Common SEO Myths
Myth 1. You must submit your site regularly to the search engines to get top rankings.
Completely false. Search engines find you just fine by following inbound links and re indexing a page over and over has never done anything to improve rankings.
Myth 2. You need to regularly tweak your site to keep up with the latest algorithm changes.
For most sites this is a waste of time and money. Solid optimization techniques never go "out of style". In fact, a well optimized site will usually rank better the following year than the first without changing anything. Great titles, age, quality content and relevant inbound links have always mattered and will continue to count more heavily as the search engines get better at weeding out the "junk" sites.
Myth 3. You need to have top 10 rankings for a specific group of phrases to get traffic and sales.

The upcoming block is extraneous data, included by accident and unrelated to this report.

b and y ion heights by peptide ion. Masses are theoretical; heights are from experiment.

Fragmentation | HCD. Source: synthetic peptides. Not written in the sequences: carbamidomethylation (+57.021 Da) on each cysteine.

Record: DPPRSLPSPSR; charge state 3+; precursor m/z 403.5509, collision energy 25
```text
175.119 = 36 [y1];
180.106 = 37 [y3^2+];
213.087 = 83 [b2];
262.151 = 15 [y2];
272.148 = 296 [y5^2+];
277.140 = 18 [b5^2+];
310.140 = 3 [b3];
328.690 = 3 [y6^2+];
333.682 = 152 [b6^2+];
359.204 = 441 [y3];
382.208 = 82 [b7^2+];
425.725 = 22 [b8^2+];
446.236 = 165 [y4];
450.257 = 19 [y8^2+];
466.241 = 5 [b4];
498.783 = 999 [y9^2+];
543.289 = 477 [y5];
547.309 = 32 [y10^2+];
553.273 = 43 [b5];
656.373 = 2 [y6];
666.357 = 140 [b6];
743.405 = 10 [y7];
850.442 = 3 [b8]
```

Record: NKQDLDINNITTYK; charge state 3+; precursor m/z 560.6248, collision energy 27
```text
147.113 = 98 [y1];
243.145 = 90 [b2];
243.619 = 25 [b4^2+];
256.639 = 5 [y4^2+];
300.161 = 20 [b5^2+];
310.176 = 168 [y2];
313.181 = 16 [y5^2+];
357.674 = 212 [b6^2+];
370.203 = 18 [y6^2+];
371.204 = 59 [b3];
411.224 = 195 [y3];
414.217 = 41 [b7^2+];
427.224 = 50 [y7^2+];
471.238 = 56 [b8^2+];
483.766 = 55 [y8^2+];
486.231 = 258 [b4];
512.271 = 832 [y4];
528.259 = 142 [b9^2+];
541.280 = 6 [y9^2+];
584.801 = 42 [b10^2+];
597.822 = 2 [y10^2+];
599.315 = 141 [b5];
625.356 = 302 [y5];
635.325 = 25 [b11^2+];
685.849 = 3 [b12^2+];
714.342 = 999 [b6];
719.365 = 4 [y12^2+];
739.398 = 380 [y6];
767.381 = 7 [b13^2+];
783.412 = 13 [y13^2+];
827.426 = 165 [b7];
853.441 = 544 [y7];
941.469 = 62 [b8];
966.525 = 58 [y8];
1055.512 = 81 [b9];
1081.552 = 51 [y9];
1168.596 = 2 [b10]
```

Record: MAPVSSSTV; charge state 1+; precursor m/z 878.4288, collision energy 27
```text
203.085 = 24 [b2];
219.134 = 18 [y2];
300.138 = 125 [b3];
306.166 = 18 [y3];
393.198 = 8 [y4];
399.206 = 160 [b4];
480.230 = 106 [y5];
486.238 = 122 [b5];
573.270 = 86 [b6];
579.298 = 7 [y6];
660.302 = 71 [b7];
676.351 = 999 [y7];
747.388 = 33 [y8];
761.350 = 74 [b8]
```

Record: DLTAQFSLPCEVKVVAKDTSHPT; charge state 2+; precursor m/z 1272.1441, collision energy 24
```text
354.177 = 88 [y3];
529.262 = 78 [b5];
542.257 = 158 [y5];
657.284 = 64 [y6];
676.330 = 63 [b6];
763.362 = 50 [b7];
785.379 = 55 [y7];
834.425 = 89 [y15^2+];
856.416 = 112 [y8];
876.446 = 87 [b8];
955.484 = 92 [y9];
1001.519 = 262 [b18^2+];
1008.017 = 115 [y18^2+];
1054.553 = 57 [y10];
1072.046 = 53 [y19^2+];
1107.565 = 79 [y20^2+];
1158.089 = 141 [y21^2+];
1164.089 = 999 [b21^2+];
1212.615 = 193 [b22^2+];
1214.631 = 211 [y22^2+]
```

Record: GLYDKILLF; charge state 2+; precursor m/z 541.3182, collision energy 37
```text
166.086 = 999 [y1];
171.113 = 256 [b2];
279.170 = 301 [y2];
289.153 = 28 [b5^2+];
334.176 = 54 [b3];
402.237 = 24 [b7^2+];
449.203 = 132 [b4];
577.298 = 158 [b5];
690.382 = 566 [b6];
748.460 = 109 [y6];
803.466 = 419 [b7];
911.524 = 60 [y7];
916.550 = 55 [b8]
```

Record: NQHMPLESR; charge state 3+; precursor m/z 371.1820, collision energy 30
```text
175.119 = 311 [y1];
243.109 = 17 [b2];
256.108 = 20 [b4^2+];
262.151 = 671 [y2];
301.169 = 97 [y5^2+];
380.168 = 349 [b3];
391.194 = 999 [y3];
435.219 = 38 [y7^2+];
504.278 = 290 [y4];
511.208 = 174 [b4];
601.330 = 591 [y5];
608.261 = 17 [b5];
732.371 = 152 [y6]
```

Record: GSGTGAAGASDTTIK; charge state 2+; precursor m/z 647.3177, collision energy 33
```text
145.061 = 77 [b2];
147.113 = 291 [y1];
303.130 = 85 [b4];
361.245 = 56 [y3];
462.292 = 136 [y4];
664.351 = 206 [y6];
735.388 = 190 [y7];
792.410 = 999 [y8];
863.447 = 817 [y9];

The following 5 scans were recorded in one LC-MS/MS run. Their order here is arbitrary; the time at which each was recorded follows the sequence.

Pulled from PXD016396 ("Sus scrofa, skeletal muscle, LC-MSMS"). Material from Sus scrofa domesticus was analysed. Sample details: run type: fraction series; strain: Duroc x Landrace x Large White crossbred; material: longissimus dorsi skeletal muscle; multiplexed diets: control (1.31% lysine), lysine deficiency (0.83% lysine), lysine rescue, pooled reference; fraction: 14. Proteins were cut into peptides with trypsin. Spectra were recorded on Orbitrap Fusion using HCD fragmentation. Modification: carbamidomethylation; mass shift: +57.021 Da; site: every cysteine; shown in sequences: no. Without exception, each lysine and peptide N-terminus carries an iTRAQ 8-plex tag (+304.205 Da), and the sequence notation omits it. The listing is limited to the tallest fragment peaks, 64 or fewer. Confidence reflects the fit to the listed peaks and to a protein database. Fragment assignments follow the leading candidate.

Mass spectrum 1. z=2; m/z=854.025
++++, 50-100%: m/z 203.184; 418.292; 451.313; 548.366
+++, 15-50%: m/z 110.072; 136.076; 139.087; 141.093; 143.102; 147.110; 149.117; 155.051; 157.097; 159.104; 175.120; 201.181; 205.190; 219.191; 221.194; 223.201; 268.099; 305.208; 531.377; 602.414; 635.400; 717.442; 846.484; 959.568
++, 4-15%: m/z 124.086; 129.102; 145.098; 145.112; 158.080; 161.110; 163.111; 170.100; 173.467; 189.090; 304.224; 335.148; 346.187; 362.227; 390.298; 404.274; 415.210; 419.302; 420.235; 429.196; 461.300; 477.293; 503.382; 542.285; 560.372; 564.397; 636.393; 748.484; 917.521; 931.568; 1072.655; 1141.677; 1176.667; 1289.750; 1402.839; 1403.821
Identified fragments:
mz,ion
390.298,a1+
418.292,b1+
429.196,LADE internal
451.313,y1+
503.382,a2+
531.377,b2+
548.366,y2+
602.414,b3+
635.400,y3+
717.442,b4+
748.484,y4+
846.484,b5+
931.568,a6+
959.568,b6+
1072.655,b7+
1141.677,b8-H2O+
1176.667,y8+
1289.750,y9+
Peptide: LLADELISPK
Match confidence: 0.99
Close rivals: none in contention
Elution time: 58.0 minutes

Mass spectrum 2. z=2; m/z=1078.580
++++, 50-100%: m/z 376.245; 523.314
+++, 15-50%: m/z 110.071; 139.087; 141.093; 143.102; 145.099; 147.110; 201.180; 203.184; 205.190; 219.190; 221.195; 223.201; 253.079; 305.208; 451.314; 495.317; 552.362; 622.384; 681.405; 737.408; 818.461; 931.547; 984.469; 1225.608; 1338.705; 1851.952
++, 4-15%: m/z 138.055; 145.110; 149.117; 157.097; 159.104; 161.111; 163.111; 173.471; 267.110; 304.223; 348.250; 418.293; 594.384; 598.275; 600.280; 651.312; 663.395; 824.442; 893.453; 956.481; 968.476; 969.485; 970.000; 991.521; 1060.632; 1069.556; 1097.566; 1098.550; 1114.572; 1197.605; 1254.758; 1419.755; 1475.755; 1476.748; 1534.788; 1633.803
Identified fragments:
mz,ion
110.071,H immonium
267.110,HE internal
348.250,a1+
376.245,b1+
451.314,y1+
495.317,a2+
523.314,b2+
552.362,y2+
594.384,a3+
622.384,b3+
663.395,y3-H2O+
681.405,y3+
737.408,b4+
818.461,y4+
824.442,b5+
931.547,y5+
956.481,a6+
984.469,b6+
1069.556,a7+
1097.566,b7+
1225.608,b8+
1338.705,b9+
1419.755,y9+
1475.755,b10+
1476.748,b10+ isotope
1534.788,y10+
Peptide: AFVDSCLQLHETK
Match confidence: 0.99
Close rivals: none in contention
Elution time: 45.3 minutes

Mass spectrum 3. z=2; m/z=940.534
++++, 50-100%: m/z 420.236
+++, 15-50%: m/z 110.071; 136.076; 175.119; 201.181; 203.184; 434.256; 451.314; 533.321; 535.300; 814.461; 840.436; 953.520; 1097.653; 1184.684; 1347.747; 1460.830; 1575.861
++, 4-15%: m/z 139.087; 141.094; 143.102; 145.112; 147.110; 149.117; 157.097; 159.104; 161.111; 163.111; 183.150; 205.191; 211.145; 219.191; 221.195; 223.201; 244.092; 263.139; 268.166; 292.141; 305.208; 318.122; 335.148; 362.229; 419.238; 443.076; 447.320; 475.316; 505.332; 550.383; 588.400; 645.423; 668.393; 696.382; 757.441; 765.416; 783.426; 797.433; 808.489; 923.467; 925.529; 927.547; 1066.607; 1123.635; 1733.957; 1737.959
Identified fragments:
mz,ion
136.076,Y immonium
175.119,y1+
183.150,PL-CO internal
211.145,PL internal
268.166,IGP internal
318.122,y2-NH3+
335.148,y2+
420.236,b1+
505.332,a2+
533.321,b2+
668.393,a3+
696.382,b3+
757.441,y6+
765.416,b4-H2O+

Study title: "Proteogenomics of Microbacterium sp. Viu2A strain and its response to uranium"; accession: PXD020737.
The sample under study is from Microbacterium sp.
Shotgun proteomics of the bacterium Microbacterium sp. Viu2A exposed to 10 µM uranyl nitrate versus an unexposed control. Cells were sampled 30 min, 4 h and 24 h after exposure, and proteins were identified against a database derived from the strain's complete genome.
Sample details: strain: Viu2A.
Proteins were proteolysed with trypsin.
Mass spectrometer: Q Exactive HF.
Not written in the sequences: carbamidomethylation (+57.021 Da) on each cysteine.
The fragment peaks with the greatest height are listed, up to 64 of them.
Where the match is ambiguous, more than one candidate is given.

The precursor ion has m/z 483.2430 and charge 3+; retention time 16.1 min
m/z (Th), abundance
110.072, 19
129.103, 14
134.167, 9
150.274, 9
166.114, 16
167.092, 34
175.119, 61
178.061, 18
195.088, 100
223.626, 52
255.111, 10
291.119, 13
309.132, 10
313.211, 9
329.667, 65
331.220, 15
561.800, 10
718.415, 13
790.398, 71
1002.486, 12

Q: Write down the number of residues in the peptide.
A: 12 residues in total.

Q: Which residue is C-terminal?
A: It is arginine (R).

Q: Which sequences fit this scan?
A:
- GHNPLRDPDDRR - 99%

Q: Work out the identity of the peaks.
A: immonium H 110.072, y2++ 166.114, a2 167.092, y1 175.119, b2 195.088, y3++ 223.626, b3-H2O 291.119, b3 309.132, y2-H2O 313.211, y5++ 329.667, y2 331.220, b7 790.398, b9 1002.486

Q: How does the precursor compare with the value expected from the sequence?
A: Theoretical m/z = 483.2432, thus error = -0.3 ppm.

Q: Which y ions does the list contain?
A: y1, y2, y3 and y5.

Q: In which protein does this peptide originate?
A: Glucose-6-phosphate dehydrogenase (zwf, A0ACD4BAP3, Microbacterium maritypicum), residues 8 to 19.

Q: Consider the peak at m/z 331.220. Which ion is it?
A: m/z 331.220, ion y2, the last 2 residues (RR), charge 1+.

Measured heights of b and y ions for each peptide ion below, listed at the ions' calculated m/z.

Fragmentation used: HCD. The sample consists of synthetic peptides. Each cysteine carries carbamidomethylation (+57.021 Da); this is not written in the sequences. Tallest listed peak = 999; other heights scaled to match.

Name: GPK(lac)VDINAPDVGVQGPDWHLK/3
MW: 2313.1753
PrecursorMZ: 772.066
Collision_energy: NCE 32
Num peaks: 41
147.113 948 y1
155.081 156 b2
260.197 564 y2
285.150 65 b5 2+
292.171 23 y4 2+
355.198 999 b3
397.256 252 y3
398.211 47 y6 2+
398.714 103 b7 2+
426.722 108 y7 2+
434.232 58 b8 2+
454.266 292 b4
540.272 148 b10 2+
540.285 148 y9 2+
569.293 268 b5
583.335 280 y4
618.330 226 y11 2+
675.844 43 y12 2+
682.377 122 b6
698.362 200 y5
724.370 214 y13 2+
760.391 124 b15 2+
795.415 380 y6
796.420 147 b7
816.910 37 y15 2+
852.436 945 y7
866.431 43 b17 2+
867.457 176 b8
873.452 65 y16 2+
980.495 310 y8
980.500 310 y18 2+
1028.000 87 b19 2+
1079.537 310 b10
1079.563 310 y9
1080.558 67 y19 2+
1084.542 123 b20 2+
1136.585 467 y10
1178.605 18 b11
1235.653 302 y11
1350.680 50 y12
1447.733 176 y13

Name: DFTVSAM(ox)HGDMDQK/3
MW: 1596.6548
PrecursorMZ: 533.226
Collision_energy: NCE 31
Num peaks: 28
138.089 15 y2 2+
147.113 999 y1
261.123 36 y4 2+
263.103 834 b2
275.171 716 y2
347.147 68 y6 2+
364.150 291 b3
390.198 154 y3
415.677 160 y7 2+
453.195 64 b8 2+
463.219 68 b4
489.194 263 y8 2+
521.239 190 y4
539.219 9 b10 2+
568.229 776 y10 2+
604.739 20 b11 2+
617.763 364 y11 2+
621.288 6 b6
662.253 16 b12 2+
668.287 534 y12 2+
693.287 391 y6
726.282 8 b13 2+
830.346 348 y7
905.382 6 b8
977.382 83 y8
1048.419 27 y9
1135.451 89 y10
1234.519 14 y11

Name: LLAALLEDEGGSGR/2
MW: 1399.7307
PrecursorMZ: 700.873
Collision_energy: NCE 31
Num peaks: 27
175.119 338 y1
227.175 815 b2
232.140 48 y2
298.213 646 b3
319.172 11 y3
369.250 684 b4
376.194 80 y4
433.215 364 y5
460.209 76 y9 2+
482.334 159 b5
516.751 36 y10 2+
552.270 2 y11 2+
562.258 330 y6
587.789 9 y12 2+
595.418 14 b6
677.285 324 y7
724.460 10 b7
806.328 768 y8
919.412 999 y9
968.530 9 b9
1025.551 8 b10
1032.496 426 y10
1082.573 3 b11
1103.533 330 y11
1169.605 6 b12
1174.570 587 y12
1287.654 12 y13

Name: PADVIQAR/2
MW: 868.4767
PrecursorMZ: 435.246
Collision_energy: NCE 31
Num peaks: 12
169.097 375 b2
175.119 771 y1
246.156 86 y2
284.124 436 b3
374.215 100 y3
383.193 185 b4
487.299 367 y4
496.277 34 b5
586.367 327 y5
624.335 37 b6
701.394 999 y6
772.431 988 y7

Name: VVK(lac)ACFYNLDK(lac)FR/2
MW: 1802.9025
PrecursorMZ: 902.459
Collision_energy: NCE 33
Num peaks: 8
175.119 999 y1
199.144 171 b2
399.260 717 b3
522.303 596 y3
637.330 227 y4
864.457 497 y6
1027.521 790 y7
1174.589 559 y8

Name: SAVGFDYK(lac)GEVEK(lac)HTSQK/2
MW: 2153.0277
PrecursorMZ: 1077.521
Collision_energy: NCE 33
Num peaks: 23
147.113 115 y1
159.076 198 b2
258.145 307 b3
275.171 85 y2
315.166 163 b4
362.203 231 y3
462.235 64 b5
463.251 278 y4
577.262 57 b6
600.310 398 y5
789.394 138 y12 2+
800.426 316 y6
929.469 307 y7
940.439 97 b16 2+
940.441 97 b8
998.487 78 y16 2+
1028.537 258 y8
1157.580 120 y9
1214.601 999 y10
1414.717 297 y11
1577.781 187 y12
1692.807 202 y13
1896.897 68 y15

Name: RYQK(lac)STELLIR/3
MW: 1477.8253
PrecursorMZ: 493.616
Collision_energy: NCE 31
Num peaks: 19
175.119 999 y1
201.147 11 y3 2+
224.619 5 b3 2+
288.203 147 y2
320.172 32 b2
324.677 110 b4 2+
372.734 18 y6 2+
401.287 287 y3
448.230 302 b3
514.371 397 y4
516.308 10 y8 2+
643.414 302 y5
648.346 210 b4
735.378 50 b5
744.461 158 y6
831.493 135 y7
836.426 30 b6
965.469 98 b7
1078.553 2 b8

Not always true. It really depends on which terms you are shooting for. Terms that you may feel are " critical" may not be the one's your customers are using. Nor the ones that convert the best. Using tools such as WordTracker it's quite easy to see if your term is in common usage or you're chasing after an industry niche term that only a handful of insiders will use.
If you have an emerging businesses , a new technology, or occupy a niche market, it may be misguided to emphasize high rankings for your service or product. After all, most people don't even know it exists yet! In these cases you want to heavily target "my problem" key phrases to lead potential customers to your "solution"( example; "buy rubber life raft" or "how to survive an boat capsize" are probably better terms for attracting customers than "PolyCorp Floatation Device"
The concept is simple. You'll rank well for "PolyCorp Floatation Device" at any rate because it's such a highly unique and non-competitive phrase. To place an emphasis on this term is to squander precious pages that could be used to attract customers who don't even know PolyCorp makes a floatation device, nor would even refer to a life raft as a floatation device.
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